No, it's not humor. It's danger and anger. 

It's not naive to believe that cars and bikes can co-exist. Bikes don't violate laws any more than cars do. 

So much research is out there that bicyclists bring economic growth wherever protected bike lanes are built. And when protected bike lanes are built, more cyclists hit the road. 

City council and public officials should the first to sound off when members of their community are threatened in any way. 

I'm still waiting for the "appropriate" response from Columbus. 

Monday, April 18, 2016

More Protected Bikes Lanes Bring Out the Cyclists

Protected bike lanes are critical for the growth of cycling in the city. And cities around the world that add protected lanes have seen large growth in the numbers of cyclists who now feel safe enough to get out and ride. 

Protected bike lanes use road furniture like plastic posts that separate traffic from cyclists. 

And numerous studies have shown that business increases along roads that have protected bike lanes since people feel safe enough to travel by bike and stop at the shops to purchase what they need or stop at cafes to enjoy the day. 

Milwaukee is beginning to be a great city for cycling. For one, it's relatively flat, making the trip in the city less intimidating. And there's great bike trails like the Oak Leaf and Hank Aaron. 

But commuting and daily cycling in the city are still challenging due to lack of protected bike lanes. Some streets, like Second Street in the Walkers Point neighborhood, have been repainted with wide bike lanes. 

Painted bike lanes aren't enough. The paint wears off - from cars driving on them! Read this from Streetsblog about Minneapolis bike lanes.  
Shaffer notes that drivers respect curbs more than paint. What Minneapolis needs now, he says, is protected bike lanes.
Cities like Austin, TX have seen massive growth in cycling when they take the leap and add protected bike lanes. Like this: 

... the big draws of such bike lanes are that they are much more visible, which makes people notice them and consider biking for transportation, and that they seem to be much safer at a glance, which has the same effect. Furthermore, in both instances above, there were flexposts present, which further increase safety, sense of safety, and visibility.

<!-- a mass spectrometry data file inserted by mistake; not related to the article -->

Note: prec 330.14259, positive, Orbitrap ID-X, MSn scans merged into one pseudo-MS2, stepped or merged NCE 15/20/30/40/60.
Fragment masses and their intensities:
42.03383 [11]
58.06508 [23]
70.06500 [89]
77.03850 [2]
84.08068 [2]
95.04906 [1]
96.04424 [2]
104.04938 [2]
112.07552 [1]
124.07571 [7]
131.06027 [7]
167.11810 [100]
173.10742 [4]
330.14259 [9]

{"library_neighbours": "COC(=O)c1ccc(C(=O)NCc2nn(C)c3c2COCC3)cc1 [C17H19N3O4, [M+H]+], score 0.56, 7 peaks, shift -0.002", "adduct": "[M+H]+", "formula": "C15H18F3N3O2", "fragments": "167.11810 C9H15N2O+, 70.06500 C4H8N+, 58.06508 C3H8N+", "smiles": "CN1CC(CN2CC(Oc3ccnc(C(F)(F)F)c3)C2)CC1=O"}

Treehugger reports on this increase but questions whether the two-way protected lanes installed by Austin are the best idea. 

Perhaps sensing the tide shift, many state Departments of Transportation are working to build more protected bike lanes, says the State Smart Transportation Initiative.
Four other states, in addition to California, Massachusetts, and Tennessee, have at least partially opened the door to protected facilities by formally endorsing NACTO’s Urban Street Design Guide, while others are currently reviewing their own state design standards to make room for innovative new design practices.
Since we know that neighborhoods and the businesses that operate there do better with protected bike lanes, people in several cities around the country have taken matters into their own hands, as reported by the New York Times
Pacello stresses that a Better Block event is the beginning of a process. “If you do it and walk away, it’s not going to happen,” he said. “It would be silly to suggest [the improvement] is a direct result of this event. It’s the result of those neighborhoods putting together the organization and leadership to revitalize themselves. It serves as a catalyst for building social capital within neighborhoods — if we can do this, we can do other things.”

Saturday, March 12, 2016

Cyclists Causing Cities to Reconsider Infrastructure While Economies Grow

What Would Happen if a Lot More People Rode Bikes?

CityLab posted an article about the rising popularity of cycling around the world and in the U.S. More people riding could have a major impact on the world's economy, according to a study.